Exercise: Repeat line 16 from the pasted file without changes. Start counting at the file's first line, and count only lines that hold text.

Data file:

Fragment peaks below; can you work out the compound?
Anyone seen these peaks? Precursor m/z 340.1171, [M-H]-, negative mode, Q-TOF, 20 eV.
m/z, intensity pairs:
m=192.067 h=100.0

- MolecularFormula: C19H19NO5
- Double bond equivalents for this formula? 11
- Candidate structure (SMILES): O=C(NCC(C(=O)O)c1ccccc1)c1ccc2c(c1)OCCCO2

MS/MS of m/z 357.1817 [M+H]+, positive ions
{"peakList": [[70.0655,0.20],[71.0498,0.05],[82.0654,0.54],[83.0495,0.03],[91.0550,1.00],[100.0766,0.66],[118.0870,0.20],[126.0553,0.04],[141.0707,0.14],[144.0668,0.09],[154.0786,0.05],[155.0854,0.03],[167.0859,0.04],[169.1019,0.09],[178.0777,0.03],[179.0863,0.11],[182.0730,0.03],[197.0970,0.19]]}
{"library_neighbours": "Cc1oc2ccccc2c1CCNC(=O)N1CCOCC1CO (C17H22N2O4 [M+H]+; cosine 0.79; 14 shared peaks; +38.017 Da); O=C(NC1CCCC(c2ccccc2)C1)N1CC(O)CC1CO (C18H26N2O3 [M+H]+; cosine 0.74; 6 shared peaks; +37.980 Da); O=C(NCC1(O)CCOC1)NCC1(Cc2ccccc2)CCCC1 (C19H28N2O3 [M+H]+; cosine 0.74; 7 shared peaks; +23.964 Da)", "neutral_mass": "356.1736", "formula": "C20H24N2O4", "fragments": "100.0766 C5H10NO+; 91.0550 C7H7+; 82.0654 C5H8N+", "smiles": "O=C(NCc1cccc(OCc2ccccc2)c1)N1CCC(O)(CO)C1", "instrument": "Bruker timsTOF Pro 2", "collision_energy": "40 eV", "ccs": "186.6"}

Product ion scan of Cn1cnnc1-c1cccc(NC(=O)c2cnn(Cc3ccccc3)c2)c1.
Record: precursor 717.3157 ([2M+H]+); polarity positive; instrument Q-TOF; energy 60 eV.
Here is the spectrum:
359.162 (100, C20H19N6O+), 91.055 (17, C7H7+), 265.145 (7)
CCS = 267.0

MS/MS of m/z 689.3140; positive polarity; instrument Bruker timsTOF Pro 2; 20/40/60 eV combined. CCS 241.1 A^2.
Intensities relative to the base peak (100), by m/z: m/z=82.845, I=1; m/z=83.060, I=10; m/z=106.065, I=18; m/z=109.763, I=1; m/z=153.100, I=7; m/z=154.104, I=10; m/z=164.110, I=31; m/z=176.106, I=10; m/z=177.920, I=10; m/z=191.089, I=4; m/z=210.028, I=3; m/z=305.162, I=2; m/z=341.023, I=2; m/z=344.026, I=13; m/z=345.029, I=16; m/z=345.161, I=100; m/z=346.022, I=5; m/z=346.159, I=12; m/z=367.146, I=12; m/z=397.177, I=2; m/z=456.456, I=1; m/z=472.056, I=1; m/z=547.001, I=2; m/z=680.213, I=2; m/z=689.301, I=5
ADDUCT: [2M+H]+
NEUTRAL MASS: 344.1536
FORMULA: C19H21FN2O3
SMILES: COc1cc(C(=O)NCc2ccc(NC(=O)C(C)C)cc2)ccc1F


MS/MS of m/z 689.3140; positive polarity; instrument Bruker timsTOF Pro 2; 20/40/60 eV combined. CCS 241.1 A^2.